Vim Sessions

Sessions are a built-in feature of vim to allow you to quickly restore buffers and window layouts to a viminfo-file. These files can be reused and can usually be transferred to other machines. This is particularly nice if you have many config files across the system where the location is hard to remember, or if you like your window layout a certain way every time. In my example below I will show how I like to setup some Session files for OBIEE.

(Redshift) [ISQL]ERROR: Could not SQLConnect

Amazon has really made it quite simple to pull down the ODBC/JDBC drivers needed to connect to Redshift. Today, however, I attempted to test connectivity with isql and got the error “Could not SQLConnect” The Error [oracle@obiee-server ~]$ isql "Redshift ODBC" [ISQL]ERROR: Could not SQLConnect Digging In Locate the primary driver config [oracle@obiee-server ~]$ odbcinst -j unixODBC 2.3.1 DRIVERS............: /etc/odbcinst.ini SYSTEM DATA SOURCES: /etc/odbc.ini FILE DATA SOURCES..: /etc/ODBCDataSources USER DATA SOURCES.

Using tmux Zoom

.tmux.conf Starting in tmux 1.8 a new feature called “zoom” (Ctrl+b z) was introduced. This allows you zoom into a pane, do work, and zoom back out. Out of the box tmux should allow you to use Hotkey z (Ctrl+b z by default) right away, but something I found lacking was the ability to know if I was already zoomed in or not. Add the following to your .tmux.conf file to turn your active window red in the status bar:

Large docker image on small SSD

The Problem Today I was doing some local testing with OBIEE (Oracle Business Intelligence 12c) and Oracle Database 12 within Docker. Now typically due to the size of the Oracle installers and resource usage I would install these on VMs, but today I am writting deployment scripts – And I need the ability to build up and tear down quickly, over and over. The problem is, I only have about 20GB diskspace free on my laptop’s SSD.

Disable gnome-ssh-askpass

The Problem I recently switched back to using gnome 3 when I did a fresh install of Fedora 25 – Which, I’ve been super happy with!. Last night I started a new project on github and did my first code push. Suddenly a GUI password prompt pops up! What is this?? Bro, you’re killing my commandline flow! $ env |grep --color SSH SSH_ASKPASS=/usr/libexec/openssh/gnome-ssh-askpass The solution $ unset SSH_ASKPASS I would suggest adding that to your .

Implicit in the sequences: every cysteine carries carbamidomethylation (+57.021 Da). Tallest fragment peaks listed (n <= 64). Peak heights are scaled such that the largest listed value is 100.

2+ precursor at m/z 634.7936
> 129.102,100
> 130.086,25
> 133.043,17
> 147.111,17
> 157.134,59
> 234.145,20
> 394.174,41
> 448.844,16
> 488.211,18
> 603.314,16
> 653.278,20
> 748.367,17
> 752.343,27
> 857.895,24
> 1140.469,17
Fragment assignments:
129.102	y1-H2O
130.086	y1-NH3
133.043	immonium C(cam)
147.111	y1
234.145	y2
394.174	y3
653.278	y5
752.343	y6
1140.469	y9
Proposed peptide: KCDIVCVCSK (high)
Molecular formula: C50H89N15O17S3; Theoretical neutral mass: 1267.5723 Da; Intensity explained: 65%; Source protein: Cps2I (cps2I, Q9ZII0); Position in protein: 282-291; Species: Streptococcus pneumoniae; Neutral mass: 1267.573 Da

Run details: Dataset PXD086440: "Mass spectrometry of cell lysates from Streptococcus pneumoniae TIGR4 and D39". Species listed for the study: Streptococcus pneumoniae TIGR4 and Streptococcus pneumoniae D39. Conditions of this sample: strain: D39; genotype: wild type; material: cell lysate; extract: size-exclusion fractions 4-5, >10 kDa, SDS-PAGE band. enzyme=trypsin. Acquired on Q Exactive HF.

SSH: Host key verification failed

Background We’ve all been there.. slapping away at your keyboard – Perhaps hoping through an SSH tunnel, or maybe SSHing into a NAT’d virtualbox vm, and suddenly BAM!.. You’re smacked in the face by this ugly chunk of message: $ ssh -p2222 localhost @@@@@@@@@@@@@@@@@@@@@@@@@@@@@@@@@@@@@@@@@@@@@@@@@@@@@@@@@@@ @ WARNING: REMOTE HOST IDENTIFICATION HAS CHANGED! @ @@@@@@@@@@@@@@@@@@@@@@@@@@@@@@@@@@@@@@@@@@@@@@@@@@@@@@@@@@@ IT IS POSSIBLE THAT SOMEONE IS DOING SOMETHING NASTY! Someone could be eavesdropping on you right now (man-in-the-middle attack)!

su with X forwarding

Background Recently I started working more on linux systems that require X windows to run, mostly due to GUI installers. I am not new to the idea of X forwarding over SSH, and I am not new to the idea that some installers must be run as certain users — But this was a first for me where the graphic installer had to be run on a remote machine, and had to be run as a user with no password.